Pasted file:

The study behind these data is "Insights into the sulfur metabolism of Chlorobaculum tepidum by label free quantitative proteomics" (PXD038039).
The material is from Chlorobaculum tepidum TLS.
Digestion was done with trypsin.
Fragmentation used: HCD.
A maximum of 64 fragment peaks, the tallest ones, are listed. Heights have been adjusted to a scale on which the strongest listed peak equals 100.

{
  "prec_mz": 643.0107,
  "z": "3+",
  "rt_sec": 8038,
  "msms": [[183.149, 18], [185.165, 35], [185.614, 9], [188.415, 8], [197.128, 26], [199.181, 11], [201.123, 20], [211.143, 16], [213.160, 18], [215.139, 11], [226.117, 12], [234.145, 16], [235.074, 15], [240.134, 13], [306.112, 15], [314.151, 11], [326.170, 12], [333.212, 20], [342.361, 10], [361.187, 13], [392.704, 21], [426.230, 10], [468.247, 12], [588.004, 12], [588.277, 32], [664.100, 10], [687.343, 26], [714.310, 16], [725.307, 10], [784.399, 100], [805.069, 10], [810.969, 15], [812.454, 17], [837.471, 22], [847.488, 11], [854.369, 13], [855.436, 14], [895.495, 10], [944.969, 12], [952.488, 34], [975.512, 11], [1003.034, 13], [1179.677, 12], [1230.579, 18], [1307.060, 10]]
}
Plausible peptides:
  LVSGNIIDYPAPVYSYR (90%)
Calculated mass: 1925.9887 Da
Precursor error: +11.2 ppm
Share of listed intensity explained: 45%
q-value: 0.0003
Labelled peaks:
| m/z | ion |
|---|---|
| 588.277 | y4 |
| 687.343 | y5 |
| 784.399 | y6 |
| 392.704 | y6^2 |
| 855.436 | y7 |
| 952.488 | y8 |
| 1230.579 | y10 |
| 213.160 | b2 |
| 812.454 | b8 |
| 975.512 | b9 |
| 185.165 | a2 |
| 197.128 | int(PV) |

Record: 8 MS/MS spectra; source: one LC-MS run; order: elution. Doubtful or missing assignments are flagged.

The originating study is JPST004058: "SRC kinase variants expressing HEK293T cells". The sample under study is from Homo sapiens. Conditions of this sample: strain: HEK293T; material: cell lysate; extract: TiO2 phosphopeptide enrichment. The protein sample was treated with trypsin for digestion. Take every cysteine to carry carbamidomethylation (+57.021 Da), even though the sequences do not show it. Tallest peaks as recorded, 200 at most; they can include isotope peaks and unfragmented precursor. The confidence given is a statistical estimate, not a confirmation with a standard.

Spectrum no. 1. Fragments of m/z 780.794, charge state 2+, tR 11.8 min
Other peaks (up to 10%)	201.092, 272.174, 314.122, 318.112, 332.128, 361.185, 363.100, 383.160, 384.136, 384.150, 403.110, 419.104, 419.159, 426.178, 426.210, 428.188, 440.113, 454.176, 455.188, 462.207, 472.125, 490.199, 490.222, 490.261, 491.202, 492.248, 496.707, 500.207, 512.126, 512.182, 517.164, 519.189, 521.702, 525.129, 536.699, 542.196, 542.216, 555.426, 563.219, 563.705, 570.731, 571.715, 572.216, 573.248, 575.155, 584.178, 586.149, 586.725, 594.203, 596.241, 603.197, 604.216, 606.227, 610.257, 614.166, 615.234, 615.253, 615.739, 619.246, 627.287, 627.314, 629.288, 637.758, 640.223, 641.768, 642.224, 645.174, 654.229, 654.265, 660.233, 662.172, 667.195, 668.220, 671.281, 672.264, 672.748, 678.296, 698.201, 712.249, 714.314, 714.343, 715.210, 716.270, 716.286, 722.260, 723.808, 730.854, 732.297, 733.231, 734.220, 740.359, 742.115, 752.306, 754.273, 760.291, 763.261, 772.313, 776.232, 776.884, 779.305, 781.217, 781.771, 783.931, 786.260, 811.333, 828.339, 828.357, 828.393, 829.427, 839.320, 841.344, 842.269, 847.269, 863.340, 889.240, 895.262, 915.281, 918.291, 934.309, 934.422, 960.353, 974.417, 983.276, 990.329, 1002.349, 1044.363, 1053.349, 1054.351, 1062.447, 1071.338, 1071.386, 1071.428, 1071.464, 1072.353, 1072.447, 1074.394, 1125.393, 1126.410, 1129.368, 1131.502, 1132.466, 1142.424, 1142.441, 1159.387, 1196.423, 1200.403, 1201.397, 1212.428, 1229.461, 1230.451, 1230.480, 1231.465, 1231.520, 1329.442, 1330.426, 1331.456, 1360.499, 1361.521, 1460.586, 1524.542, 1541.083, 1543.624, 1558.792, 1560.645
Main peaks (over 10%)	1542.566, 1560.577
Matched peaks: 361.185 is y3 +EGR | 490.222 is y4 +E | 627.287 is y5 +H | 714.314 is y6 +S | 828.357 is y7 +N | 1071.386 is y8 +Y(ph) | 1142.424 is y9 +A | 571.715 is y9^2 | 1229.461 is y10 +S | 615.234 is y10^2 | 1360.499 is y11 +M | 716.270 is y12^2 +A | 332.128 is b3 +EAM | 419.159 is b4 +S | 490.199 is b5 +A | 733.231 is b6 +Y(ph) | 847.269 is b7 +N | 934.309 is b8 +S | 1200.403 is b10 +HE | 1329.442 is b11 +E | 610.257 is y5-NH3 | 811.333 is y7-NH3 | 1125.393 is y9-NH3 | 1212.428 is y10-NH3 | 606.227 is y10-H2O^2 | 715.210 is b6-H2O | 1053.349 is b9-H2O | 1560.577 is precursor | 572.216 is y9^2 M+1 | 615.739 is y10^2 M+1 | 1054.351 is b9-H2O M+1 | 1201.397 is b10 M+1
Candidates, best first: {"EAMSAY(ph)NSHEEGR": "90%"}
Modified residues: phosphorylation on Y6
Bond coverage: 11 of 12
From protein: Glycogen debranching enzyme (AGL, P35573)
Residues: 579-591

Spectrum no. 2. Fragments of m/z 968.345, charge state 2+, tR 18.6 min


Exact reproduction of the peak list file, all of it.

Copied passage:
The study behind these data is "Insights into the sulfur metabolism of Chlorobaculum tepidum by label free quantitative proteomics" (PXD038039).
The material is from Chlorobaculum tepidum TLS.
Digestion was done with trypsin.
Fragmentation used: HCD.
A maximum of 64 fragment peaks, the tallest ones, are listed. Heights have been adjusted to a scale on which the strongest listed peak equals 100.

{
  "prec_mz": 643.0107,
  "z": "3+",
  "rt_sec": 8038,
  "msms": [[183.149, 18], [185.165, 35], [185.614, 9], [188.415, 8], [197.128, 26], [199.181, 11], [201.123, 20], [211.143, 16], [213.160, 18], [215.139, 11], [226.117, 12], [234.145, 16], [235.074, 15], [240.134, 13], [306.112, 15], [314.151, 11], [326.170, 12], [333.212, 20], [342.361, 10], [361.187, 13], [392.704, 21], [426.230, 10], [468.247, 12], [588.004, 12], [588.277, 32], [664.100, 10], [687.343, 26], [714.310, 16], [725.307, 10], [784.399, 100], [805.069, 10], [810.969, 15], [812.454, 17], [837.471, 22], [847.488, 11], [854.369, 13], [855.436, 14], [895.495, 10], [944.969, 12], [952.488, 34], [975.512, 11], [1003.034, 13], [1179.677, 12], [1230.579, 18], [1307.060, 10]]
}
Plausible peptides:
  LVSGNIIDYPAPVYSYR (90%)
Calculated mass: 1925.9887 Da
Precursor error: +11.2 ppm
Share of listed intensity explained: 45%
q-value: 0.0003
Labelled peaks:
| m/z | ion |
|---|---|
| 588.277 | y4 |
| 687.343 | y5 |
| 784.399 | y6 |
| 392.704 | y6^2 |
| 855.436 | y7 |
| 952.488 | y8 |
| 1230.579 | y10 |
| 213.160 | b2 |
| 812.454 | b8 |
| 975.512 | b9 |
| 185.165 | a2 |
| 197.128 | int(PV) |

Record: 8 MS/MS spectra; source: one LC-MS run; order: elution. Doubtful or missing assignments are flagged.

The originating study is JPST004058: "SRC kinase variants expressing HEK293T cells". The sample under study is from Homo sapiens. Conditions of this sample: strain: HEK293T; material: cell lysate; extract: TiO2 phosphopeptide enrichment. The protein sample was treated with trypsin for digestion. Take every cysteine to carry carbamidomethylation (+57.021 Da), even though the sequences do not show it. Tallest peaks as recorded, 200 at most; they can include isotope peaks and unfragmented precursor. The confidence given is a statistical estimate, not a confirmation with a standard.

Spectrum no. 1. Fragments of m/z 780.794, charge state 2+, tR 11.8 min
Other peaks (up to 10%)	201.092, 272.174, 314.122, 318.112, 332.128, 361.185, 363.100, 383.160, 384.136, 384.150, 403.110, 419.104, 419.159, 426.178, 426.210, 428.188, 440.113, 454.176, 455.188, 462.207, 472.125, 490.199, 490.222, 490.261, 491.202, 492.248, 496.707, 500.207, 512.126, 512.182, 517.164, 519.189, 521.702, 525.129, 536.699, 542.196, 542.216, 555.426, 563.219, 563.705, 570.731, 571.715, 572.216, 573.248, 575.155, 584.178, 586.149, 586.725, 594.203, 596.241, 603.197, 604.216, 606.227, 610.257, 614.166, 615.234, 615.253, 615.739, 619.246, 627.287, 627.314, 629.288, 637.758, 640.223, 641.768, 642.224, 645.174, 654.229, 654.265, 660.233, 662.172, 667.195, 668.220, 671.281, 672.264, 672.748, 678.296, 698.201, 712.249, 714.314, 714.343, 715.210, 716.270, 716.286, 722.260, 723.808, 730.854, 732.297, 733.231, 734.220, 740.359, 742.115, 752.306, 754.273, 760.291, 763.261, 772.313, 776.232, 776.884, 779.305, 781.217, 781.771, 783.931, 786.260, 811.333, 828.339, 828.357, 828.393, 829.427, 839.320, 841.344, 842.269, 847.269, 863.340, 889.240, 895.262, 915.281, 918.291, 934.309, 934.422, 960.353, 974.417, 983.276, 990.329, 1002.349, 1044.363, 1053.349, 1054.351, 1062.447, 1071.338, 1071.386, 1071.428, 1071.464, 1072.353, 1072.447, 1074.394, 1125.393, 1126.410, 1129.368, 1131.502, 1132.466, 1142.424, 1142.441, 1159.387, 1196.423, 1200.403, 1201.397, 1212.428, 1229.461, 1230.451, 1230.480, 1231.465, 1231.520, 1329.442, 1330.426, 1331.456, 1360.499, 1361.521, 1460.586, 1524.542, 1541.083, 1543.624, 1558.792, 1560.645
Main peaks (over 10%)	1542.566, 1560.577
Matched peaks: 361.185 is y3 +EGR | 490.222 is y4 +E | 627.287 is y5 +H | 714.314 is y6 +S | 828.357 is y7 +N | 1071.386 is y8 +Y(ph) | 1142.424 is y9 +A | 571.715 is y9^2 | 1229.461 is y10 +S | 615.234 is y10^2 | 1360.499 is y11 +M | 716.270 is y12^2 +A | 332.128 is b3 +EAM | 419.159 is b4 +S | 490.199 is b5 +A | 733.231 is b6 +Y(ph) | 847.269 is b7 +N | 934.309 is b8 +S | 1200.403 is b10 +HE | 1329.442 is b11 +E | 610.257 is y5-NH3 | 811.333 is y7-NH3 | 1125.393 is y9-NH3 | 1212.428 is y10-NH3 | 606.227 is y10-H2O^2 | 715.210 is b6-H2O | 1053.349 is b9-H2O | 1560.577 is precursor | 572.216 is y9^2 M+1 | 615.739 is y10^2 M+1 | 1054.351 is b9-H2O M+1 | 1201.397 is b10 M+1
Candidates, best first: {"EAMSAY(ph)NSHEEGR": "90%"}
Modified residues: phosphorylation on Y6
Bond coverage: 11 of 12
From protein: Glycogen debranching enzyme (AGL, P35573)
Residues: 579-591

Spectrum no. 2. Fragments of m/z 968.345, charge state 2+, tR 18.6 min